These jellies are basically the point of grapefruit, at least in my opinion. I find grapefruit far too bitter to eat, but the bitterness and sourness help the pectin to set the jelly, and the resulting confection is just sweet enough, with a lovely grapefruit flavour and only a hint of bitter pith. If you like other citrus but have never liked grapefruit, give these a try. You’ll be surprised at how nice they are.
This recipe is actually extremely easy to make – the biggest difficulty in my experience is finding the right kind of pectin. Well, that and not having exploding thermometers or scales which spontaneously malfunction. The pectin you can buy at most supermarkets or health food shops is for jam – confectionery requires a stronger pectin. My pectin is labelled Classic CS 502, with a degree of esterification that is 58-64% and is designed for a soluble solids range of 68-80% and a pH range of 3.0-3.6. I’m afraid I have very little idea what that means (clearly I need to read more of that food chemistry book), but it might give you something to look for on the packaging.
You also absolutely require good scales and a candy thermometer for this recipe. I recommend avoiding glass thermometers – they can shatter, and there’s nothing worse than having your jelly all ready to pour into the tin and then realising that you only have half a thermometer and the other half is somewhere in the gel... especially when this was the first time you actually found the right pectin and got the mixture to setting consistency…
Your Shopping List50 g + 350g sugar (plain white sugar is best here) 20 g pectin zest and juice of 1 medium grapefruit (about the size of a largeish orange) 175 g glucose syrup (I think this is the same as corn syrup – it’s a clear, very viscous, very sweet liquid derived from corn) 10g citric acid solution (5 g citric acid dissolved in 5g just-boiled water) caster sugar, to coat
Now what do you do with it?
Mix the pectin with 50g sugar, and put in a small-medium saucepan with the grapefruit zest. Put the saucepan on your scales and set to 0, then pour in the grapefruit juice, whisking like mad – pectin likes to clump up. Pour in cold water until the scales read 250g, still whisking madly.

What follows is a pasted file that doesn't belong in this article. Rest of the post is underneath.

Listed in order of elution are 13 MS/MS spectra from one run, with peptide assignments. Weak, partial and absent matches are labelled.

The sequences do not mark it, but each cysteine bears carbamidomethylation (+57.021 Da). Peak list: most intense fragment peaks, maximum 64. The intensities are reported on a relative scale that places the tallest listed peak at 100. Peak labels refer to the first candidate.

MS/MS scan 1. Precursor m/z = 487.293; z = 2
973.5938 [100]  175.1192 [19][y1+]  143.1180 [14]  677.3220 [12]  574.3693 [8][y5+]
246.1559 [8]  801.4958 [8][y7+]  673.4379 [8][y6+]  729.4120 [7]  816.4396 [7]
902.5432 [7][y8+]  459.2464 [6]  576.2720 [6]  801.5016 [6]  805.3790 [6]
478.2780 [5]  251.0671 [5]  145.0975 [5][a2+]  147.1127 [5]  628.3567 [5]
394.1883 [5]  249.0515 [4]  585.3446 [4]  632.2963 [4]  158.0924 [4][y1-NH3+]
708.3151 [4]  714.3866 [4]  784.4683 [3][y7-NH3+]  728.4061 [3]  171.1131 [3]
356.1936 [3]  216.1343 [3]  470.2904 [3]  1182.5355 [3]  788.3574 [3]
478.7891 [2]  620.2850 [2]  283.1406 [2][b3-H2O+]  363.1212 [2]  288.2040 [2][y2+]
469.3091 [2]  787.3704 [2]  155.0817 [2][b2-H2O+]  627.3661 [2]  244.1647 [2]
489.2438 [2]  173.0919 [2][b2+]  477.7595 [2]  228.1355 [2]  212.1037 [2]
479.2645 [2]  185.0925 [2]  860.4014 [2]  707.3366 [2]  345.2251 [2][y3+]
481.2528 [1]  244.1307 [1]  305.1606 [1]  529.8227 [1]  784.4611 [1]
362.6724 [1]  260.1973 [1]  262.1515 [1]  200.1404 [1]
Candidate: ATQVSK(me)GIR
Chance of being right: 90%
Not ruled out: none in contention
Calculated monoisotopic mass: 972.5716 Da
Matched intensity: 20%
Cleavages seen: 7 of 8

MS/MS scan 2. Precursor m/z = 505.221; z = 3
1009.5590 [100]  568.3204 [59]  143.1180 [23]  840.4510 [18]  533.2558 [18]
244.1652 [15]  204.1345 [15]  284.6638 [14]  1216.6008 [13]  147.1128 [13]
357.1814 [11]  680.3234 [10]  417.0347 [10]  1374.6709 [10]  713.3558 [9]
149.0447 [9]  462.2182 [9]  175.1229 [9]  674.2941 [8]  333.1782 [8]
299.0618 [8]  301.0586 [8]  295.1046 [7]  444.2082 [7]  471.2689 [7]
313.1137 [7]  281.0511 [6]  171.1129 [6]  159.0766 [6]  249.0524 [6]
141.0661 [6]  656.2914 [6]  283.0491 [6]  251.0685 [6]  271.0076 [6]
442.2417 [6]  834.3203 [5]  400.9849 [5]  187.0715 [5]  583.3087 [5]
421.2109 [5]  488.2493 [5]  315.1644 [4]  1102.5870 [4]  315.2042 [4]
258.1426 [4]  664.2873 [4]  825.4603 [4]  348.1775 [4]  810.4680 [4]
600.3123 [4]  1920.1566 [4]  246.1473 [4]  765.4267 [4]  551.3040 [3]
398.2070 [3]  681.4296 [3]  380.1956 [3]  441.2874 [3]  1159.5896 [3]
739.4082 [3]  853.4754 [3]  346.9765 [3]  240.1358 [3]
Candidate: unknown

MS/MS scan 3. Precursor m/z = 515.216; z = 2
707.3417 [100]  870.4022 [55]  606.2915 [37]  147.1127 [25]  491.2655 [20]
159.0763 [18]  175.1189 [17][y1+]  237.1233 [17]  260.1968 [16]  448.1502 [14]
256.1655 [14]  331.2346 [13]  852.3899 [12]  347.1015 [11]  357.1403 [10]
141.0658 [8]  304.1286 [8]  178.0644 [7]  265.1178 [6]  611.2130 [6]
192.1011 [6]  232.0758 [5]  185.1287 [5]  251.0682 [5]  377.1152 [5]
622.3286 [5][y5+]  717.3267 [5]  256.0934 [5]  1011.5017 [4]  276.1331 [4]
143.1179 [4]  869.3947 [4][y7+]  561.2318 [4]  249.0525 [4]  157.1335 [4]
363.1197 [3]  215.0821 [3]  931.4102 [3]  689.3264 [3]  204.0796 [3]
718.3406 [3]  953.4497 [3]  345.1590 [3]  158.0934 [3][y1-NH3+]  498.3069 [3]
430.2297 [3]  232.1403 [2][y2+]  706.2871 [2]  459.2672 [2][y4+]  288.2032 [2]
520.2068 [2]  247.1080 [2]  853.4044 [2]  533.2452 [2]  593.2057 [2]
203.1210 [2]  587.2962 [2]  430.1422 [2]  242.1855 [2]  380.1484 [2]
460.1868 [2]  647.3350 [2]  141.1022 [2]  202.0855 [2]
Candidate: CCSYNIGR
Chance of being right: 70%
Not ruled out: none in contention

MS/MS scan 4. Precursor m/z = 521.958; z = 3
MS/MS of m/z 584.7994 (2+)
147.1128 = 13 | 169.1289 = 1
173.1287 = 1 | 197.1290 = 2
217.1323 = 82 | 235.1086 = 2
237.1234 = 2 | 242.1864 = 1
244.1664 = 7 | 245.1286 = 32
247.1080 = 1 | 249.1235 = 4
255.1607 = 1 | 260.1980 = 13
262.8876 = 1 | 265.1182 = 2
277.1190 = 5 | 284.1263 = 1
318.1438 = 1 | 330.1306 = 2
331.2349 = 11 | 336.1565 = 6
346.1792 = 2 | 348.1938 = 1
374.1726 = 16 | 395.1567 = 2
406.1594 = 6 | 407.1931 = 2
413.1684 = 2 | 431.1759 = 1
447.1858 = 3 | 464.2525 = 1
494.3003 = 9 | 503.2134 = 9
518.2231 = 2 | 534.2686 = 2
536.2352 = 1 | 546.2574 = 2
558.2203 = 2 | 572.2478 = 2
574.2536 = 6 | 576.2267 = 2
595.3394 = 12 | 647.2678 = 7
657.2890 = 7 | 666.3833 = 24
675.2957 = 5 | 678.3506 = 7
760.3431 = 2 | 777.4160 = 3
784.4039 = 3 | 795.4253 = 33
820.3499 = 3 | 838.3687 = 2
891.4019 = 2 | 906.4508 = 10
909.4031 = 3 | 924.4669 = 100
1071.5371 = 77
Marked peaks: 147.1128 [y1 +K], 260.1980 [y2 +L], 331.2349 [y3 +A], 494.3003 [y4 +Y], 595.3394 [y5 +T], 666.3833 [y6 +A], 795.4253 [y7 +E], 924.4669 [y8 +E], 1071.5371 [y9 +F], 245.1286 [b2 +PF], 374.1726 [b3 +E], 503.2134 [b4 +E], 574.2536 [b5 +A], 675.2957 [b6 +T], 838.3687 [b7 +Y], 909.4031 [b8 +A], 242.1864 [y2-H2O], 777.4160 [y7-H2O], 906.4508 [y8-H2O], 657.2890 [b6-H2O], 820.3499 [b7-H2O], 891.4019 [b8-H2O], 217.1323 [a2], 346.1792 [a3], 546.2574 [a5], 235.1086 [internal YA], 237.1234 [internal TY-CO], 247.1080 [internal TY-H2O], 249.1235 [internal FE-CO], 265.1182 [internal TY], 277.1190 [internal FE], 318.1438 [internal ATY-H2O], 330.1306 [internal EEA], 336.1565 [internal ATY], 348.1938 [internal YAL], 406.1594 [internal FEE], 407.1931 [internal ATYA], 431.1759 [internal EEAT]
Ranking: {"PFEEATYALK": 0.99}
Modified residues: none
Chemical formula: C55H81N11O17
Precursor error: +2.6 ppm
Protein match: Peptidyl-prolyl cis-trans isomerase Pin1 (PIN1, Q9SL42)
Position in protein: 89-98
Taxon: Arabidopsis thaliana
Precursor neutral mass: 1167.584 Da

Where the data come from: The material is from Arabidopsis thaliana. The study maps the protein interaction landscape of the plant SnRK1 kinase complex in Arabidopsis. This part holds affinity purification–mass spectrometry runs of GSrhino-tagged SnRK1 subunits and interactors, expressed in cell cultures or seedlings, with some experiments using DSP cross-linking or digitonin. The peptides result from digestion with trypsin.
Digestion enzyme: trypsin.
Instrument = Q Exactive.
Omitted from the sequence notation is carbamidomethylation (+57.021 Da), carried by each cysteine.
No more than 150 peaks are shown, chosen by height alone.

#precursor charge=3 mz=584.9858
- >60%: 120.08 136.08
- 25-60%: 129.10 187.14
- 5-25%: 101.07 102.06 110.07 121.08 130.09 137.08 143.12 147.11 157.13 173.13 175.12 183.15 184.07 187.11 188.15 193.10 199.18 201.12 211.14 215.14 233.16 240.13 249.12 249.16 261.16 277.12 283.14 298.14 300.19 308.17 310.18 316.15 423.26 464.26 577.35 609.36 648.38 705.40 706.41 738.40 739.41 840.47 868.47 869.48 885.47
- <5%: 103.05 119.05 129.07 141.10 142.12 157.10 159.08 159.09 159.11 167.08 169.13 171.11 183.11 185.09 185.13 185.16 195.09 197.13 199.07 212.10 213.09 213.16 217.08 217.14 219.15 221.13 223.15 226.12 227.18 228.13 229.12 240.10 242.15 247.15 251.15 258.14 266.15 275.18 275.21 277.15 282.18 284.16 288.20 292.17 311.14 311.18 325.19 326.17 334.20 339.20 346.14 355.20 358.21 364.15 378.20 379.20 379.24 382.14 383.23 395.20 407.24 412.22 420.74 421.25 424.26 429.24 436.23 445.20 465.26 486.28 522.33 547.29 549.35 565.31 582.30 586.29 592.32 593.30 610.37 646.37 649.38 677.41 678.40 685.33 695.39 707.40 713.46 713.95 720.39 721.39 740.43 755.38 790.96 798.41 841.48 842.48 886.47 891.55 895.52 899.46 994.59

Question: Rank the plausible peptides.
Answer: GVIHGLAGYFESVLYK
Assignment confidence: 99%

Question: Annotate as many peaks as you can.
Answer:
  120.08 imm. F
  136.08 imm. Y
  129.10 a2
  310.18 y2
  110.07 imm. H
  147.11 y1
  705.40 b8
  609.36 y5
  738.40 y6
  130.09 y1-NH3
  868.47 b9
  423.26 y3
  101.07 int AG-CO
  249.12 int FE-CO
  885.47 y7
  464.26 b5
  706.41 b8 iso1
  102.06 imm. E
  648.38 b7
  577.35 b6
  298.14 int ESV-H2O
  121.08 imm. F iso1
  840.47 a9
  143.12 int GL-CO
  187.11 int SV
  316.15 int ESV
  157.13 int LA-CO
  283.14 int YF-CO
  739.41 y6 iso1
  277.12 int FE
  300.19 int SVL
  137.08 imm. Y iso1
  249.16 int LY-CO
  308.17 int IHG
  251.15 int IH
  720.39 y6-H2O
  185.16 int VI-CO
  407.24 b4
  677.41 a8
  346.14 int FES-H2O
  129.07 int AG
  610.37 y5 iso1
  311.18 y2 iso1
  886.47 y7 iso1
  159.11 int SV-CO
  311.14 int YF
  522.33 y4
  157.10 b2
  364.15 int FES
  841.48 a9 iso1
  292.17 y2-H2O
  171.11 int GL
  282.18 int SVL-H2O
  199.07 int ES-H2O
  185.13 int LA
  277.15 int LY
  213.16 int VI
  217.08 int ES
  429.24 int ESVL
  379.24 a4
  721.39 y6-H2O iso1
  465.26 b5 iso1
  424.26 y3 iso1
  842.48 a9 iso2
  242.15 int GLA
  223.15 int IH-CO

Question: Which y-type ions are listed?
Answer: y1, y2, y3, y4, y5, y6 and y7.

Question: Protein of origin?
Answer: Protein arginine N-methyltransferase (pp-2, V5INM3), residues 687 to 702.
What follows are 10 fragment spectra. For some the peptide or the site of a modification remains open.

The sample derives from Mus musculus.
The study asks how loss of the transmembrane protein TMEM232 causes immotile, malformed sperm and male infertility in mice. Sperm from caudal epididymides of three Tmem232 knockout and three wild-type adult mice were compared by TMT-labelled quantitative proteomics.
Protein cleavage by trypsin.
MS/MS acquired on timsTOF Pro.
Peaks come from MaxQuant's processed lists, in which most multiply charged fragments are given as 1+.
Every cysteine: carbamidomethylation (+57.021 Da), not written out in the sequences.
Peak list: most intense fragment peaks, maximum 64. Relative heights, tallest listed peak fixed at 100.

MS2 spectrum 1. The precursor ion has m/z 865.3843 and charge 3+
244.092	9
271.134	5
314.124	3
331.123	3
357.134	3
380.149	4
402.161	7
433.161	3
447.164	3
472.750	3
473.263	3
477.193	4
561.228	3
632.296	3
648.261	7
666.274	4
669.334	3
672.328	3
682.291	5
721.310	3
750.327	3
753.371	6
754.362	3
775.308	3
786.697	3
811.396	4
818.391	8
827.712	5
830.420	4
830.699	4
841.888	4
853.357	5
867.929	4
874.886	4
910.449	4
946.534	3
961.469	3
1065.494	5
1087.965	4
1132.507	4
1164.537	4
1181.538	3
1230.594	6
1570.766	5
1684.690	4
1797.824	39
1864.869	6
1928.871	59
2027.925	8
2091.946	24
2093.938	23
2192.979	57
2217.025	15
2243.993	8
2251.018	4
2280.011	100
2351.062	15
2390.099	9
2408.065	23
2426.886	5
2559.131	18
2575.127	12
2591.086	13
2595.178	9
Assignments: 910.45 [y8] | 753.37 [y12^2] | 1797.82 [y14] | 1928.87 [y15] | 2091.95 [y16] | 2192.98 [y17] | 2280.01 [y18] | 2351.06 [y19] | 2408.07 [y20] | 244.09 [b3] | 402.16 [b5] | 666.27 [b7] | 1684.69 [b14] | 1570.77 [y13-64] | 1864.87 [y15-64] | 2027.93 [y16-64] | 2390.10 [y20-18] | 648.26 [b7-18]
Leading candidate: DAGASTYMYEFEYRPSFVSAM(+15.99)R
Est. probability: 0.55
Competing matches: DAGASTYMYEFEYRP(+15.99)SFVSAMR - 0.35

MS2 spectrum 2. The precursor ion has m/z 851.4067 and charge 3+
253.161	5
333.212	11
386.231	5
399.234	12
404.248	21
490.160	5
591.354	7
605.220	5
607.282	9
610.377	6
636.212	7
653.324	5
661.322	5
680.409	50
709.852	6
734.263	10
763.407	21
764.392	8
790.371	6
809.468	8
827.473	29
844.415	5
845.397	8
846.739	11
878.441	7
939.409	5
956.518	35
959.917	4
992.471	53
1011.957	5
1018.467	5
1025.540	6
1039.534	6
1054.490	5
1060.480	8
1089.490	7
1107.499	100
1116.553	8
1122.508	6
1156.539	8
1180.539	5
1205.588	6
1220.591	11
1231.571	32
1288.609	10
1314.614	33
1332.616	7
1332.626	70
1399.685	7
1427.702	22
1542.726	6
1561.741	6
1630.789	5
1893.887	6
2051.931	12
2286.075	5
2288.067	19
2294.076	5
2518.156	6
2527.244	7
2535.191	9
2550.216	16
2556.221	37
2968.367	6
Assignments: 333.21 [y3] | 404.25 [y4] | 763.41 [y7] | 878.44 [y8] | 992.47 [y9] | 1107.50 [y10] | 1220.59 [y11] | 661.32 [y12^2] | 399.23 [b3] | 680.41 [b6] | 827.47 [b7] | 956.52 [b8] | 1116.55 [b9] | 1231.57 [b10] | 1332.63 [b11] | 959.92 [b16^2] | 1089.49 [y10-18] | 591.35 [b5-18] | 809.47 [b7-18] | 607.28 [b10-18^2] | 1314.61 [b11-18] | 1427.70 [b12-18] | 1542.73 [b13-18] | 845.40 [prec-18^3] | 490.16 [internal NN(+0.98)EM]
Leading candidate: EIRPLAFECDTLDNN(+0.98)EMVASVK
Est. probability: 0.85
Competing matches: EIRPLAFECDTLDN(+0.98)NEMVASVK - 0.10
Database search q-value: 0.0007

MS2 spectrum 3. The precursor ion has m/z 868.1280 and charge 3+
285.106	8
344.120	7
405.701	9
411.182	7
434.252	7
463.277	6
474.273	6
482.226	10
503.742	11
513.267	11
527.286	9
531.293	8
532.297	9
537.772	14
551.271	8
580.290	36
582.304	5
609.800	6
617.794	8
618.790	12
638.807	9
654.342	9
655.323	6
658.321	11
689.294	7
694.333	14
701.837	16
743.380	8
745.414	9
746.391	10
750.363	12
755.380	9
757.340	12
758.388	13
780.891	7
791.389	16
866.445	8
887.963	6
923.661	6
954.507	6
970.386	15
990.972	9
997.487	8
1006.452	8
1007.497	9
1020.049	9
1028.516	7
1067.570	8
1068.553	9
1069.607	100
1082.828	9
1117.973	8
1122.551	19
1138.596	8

Bring to a boil over low heat, whisking until everything is smooth. Theoretically one is supposed to simmer it for 2 minutes here, but by the time I’m done whisking it, I don’t usually bother.
Add sugar and glucose syrup and stir in briefly to disperse. Incidentally, the easiest way to get glucose syrup out of a jar is with a spoon (or better still, fingers) that you have dipped in cold water – it doesn’t stick as much then.
Boil the syrup without stirring until the temperature reaches 108°C. While you’re waiting for it to get there, line a 19cm square tin with baking paper – this jelly sticks like you wouldn’t believe, so I usually do two layers at right angles to each other.
When the syrup reaches 108°C, take it off the heat immediately, and stir in the citric acid solution as quickly as possible, then pour the lot into the tin. It will start solidifying as soon as you add the citric acid, so you need to be fast.
Let sit at room temperature for at least 3 hours, then cut into cubes or diamonds (which is harder than it sounds – this jelly is quite tight and difficult to cut) and toss in caster sugar to coat.
Eat, with delight.
This recipe is obviously vegan and gluten-free, but if you’re trying to avoid sugar I’m afraid you are out of luck. It keeps for months – I find the consistency of the jelly softens a little over time, but the outside becomes a little harder.
You can make it with any kind of citrus fruit – you just need to adjust things so that you get about 60-100g of fruit juice. It’s especially good with blood orange and pink grapefruit, and wonderful with kumquat, apart from the fact that zesting and juicing kumquats is a very efficient route to insanity. You’ll find that the consistency of the jelly varies with the acidity of the fruit. I’ve also made these with apple juice (rolled in cinnamon sugar) and with pomegranate juice – it will work with any nice, acidic fruit, but if you use just fruit juice, it burns easily.